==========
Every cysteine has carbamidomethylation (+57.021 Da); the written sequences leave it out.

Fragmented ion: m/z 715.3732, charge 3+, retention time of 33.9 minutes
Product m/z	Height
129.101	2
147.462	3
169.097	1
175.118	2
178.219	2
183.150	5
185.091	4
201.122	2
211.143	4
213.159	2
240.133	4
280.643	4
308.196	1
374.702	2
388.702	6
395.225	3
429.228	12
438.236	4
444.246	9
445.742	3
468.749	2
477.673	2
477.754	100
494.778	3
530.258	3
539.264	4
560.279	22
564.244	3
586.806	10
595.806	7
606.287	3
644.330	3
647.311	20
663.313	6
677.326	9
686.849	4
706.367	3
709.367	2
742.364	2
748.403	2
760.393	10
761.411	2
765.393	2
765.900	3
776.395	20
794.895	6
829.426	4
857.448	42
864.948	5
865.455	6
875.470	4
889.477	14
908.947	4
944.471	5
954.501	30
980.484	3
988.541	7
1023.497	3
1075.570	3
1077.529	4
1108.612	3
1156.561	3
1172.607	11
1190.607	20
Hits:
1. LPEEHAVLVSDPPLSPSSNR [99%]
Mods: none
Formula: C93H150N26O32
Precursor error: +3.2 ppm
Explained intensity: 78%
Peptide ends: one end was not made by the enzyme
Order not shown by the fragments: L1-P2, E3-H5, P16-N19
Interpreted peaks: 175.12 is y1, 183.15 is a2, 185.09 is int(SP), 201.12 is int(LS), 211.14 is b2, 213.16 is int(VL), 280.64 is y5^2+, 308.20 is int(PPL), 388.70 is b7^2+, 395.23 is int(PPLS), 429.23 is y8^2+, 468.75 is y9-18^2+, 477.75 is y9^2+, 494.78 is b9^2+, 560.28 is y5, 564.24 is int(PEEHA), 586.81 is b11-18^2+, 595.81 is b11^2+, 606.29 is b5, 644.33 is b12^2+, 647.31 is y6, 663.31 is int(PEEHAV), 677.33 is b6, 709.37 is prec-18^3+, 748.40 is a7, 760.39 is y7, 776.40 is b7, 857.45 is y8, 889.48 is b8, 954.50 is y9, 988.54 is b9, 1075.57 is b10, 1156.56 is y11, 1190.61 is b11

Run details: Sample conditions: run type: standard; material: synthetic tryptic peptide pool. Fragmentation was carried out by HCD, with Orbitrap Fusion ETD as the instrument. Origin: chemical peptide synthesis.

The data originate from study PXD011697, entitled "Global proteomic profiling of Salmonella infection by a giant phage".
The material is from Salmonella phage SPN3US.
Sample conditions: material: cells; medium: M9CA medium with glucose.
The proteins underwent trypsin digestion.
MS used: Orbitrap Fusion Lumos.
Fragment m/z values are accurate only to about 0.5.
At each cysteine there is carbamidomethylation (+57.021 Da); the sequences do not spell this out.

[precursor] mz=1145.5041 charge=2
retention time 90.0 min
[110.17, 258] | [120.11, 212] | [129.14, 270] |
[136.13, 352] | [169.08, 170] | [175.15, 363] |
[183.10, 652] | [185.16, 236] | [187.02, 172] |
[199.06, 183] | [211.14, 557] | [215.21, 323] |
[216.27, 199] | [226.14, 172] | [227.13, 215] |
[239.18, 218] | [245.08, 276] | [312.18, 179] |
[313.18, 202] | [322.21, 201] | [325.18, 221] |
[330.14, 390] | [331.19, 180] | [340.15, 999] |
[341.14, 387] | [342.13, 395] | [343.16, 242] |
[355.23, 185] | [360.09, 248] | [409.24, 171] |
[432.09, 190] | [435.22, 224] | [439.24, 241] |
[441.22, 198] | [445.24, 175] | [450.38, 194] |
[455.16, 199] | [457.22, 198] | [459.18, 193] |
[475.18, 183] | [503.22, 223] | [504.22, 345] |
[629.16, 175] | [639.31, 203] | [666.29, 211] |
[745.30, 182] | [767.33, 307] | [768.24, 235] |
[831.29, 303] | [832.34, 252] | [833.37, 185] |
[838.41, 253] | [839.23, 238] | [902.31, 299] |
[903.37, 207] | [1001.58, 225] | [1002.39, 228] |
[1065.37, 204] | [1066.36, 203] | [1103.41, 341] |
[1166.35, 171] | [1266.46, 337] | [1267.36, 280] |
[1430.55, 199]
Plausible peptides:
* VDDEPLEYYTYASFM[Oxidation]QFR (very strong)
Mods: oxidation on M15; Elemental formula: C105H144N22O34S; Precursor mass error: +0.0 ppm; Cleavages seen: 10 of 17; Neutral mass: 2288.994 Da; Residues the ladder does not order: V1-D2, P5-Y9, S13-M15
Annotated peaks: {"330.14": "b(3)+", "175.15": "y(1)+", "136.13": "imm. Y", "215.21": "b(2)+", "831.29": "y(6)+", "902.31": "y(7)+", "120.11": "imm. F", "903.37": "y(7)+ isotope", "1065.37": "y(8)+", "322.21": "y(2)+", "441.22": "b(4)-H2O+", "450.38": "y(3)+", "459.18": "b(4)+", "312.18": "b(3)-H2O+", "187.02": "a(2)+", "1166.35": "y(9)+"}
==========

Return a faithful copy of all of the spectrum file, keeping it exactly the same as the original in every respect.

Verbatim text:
Every cysteine has carbamidomethylation (+57.021 Da); the written sequences leave it out.

Fragmented ion: m/z 715.3732, charge 3+, retention time of 33.9 minutes
Product m/z	Height
129.101	2
147.462	3
169.097	1
175.118	2
178.219	2
183.150	5
185.091	4
201.122	2
211.143	4
213.159	2
240.133	4
280.643	4
308.196	1
374.702	2
388.702	6
395.225	3
429.228	12
438.236	4
444.246	9
445.742	3
468.749	2
477.673	2
477.754	100
494.778	3
530.258	3
539.264	4
560.279	22
564.244	3
586.806	10
595.806	7
606.287	3
644.330	3
647.311	20
663.313	6
677.326	9
686.849	4
706.367	3
709.367	2
742.364	2
748.403	2
760.393	10
761.411	2
765.393	2
765.900	3
776.395	20
794.895	6
829.426	4
857.448	42
864.948	5
865.455	6
875.470	4
889.477	14
908.947	4
944.471	5
954.501	30
980.484	3
988.541	7
1023.497	3
1075.570	3
1077.529	4
1108.612	3
1156.561	3
1172.607	11
1190.607	20
Hits:
1. LPEEHAVLVSDPPLSPSSNR [99%]
Mods: none
Formula: C93H150N26O32
Precursor error: +3.2 ppm
Explained intensity: 78%
Peptide ends: one end was not made by the enzyme
Order not shown by the fragments: L1-P2, E3-H5, P16-N19
Interpreted peaks: 175.12 is y1, 183.15 is a2, 185.09 is int(SP), 201.12 is int(LS), 211.14 is b2, 213.16 is int(VL), 280.64 is y5^2+, 308.20 is int(PPL), 388.70 is b7^2+, 395.23 is int(PPLS), 429.23 is y8^2+, 468.75 is y9-18^2+, 477.75 is y9^2+, 494.78 is b9^2+, 560.28 is y5, 564.24 is int(PEEHA), 586.81 is b11-18^2+, 595.81 is b11^2+, 606.29 is b5, 644.33 is b12^2+, 647.31 is y6, 663.31 is int(PEEHAV), 677.33 is b6, 709.37 is prec-18^3+, 748.40 is a7, 760.39 is y7, 776.40 is b7, 857.45 is y8, 889.48 is b8, 954.50 is y9, 988.54 is b9, 1075.57 is b10, 1156.56 is y11, 1190.61 is b11

Run details: Sample conditions: run type: standard; material: synthetic tryptic peptide pool. Fragmentation was carried out by HCD, with Orbitrap Fusion ETD as the instrument. Origin: chemical peptide synthesis.

The data originate from study PXD011697, entitled "Global proteomic profiling of Salmonella infection by a giant phage".
The material is from Salmonella phage SPN3US.
Sample conditions: material: cells; medium: M9CA medium with glucose.
The proteins underwent trypsin digestion.
MS used: Orbitrap Fusion Lumos.
Fragment m/z values are accurate only to about 0.5.
At each cysteine there is carbamidomethylation (+57.021 Da); the sequences do not spell this out.

[precursor] mz=1145.5041 charge=2
retention time 90.0 min
[110.17, 258] | [120.11, 212] | [129.14, 270] |
[136.13, 352] | [169.08, 170] | [175.15, 363] |
[183.10, 652] | [185.16, 236] | [187.02, 172] |
[199.06, 183] | [211.14, 557] | [215.21, 323] |
[216.27, 199] | [226.14, 172] | [227.13, 215] |
[239.18, 218] | [245.08, 276] | [312.18, 179] |
[313.18, 202] | [322.21, 201] | [325.18, 221] |
[330.14, 390] | [331.19, 180] | [340.15, 999] |
[341.14, 387] | [342.13, 395] | [343.16, 242] |
[355.23, 185] | [360.09, 248] | [409.24, 171] |
[432.09, 190] | [435.22, 224] | [439.24, 241] |
[441.22, 198] | [445.24, 175] | [450.38, 194] |
[455.16, 199] | [457.22, 198] | [459.18, 193] |
[475.18, 183] | [503.22, 223] | [504.22, 345] |
[629.16, 175] | [639.31, 203] | [666.29, 211] |
[745.30, 182] | [767.33, 307] | [768.24, 235] |
[831.29, 303] | [832.34, 252] | [833.37, 185] |
[838.41, 253] | [839.23, 238] | [902.31, 299] |
[903.37, 207] | [1001.58, 225] | [1002.39, 228] |
[1065.37, 204] | [1066.36, 203] | [1103.41, 341] |
[1166.35, 171] | [1266.46, 337] | [1267.36, 280] |
[1430.55, 199]
Plausible peptides:
* VDDEPLEYYTYASFM[Oxidation]QFR (very strong)
Mods: oxidation on M15; Elemental formula: C105H144N22O34S; Precursor mass error: +0.0 ppm; Cleavages seen: 10 of 17; Neutral mass: 2288.994 Da; Residues the ladder does not order: V1-D2, P5-Y9, S13-M15
Annotated peaks: {"330.14": "b(3)+", "175.15": "y(1)+", "136.13": "imm. Y", "215.21": "b(2)+", "831.29": "y(6)+", "902.31": "y(7)+", "120.11": "imm. F", "903.37": "y(7)+ isotope", "1065.37": "y(8)+", "322.21": "y(2)+", "441.22": "b(4)-H2O+", "450.38": "y(3)+", "459.18": "b(4)+", "312.18": "b(3)-H2O+", "187.02": "a(2)+", "1166.35": "y(9)+"}